My research program centers on workers’ evaluations of their employment prospects. What types of jobs are workers willing to take? What causes them to fear for their jobs? What makes them feel confident they could find another job? How adaptable are workers? My interest in this area derives from the structural changes over the last forty years that have slowly shifted labor market risks from governments and employers onto workers. My goal is to understand how workers have adapted to these changing risks.
I received my PhD in Sociology in May 2015. My dissertation examines how institutions impinge on workers’ evaluations of labor market risks and comprises three journal-style papers:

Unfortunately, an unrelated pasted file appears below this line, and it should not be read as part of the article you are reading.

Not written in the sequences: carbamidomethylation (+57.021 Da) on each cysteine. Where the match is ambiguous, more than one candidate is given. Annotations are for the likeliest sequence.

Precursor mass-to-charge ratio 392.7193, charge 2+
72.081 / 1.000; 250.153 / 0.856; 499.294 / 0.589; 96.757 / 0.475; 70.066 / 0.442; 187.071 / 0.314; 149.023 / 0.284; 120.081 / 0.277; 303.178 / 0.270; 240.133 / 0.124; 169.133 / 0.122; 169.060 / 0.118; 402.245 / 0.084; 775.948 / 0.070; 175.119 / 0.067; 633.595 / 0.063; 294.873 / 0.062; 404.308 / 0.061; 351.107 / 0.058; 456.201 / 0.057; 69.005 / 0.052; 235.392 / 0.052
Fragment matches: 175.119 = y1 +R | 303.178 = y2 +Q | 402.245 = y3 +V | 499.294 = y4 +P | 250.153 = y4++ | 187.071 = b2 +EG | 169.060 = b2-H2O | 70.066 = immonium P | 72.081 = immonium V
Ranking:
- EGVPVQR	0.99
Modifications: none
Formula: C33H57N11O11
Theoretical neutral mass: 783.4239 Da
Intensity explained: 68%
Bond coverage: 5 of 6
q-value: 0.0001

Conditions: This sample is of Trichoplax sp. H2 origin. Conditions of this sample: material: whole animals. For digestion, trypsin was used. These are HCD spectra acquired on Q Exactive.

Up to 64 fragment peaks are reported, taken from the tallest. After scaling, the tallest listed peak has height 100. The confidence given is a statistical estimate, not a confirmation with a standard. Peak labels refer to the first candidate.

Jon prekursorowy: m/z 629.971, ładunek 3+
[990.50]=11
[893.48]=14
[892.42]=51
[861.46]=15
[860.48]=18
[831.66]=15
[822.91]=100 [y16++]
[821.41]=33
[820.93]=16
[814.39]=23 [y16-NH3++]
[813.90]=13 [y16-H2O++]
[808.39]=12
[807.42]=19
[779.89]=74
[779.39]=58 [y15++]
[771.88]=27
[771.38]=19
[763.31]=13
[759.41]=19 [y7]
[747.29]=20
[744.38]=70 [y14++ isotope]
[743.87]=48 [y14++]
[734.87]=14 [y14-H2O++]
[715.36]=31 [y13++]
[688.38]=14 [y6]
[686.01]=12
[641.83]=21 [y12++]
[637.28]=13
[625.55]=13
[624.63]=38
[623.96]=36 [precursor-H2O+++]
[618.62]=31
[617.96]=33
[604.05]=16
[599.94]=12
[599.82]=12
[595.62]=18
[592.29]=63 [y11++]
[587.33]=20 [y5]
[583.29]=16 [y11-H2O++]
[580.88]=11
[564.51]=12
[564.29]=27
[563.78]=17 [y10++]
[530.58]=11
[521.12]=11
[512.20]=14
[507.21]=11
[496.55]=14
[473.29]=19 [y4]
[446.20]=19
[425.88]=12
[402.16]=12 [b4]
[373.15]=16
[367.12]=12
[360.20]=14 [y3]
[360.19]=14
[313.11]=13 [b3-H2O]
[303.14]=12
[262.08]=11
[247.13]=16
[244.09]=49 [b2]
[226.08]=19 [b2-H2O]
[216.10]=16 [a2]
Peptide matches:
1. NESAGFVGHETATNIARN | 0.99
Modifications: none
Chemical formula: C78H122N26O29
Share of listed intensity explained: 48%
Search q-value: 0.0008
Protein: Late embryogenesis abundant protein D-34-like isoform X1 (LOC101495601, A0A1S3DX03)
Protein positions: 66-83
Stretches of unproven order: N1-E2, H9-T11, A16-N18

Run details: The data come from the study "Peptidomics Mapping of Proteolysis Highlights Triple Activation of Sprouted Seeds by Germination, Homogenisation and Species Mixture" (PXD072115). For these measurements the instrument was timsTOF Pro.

“Changes in Market Risks and Market Protections: An Institutional Theory of Job Insecurity”
“The Worried Worker: Welfare State Policy and Affective Insecurity”
“The Relative Appeal of Temporary Work and Unemployment in Advanced Economies”
I research workers’ subjective experiences from an interdisciplinary and international perspective, combining sociology, psychology, and political science. Secondary interests include the job mobility of low-wage service workers and the objective qualities of precarious work.
Note: For the curious, the header image is the Franklin Delano Roosevelt Memorial in Washington, D.C.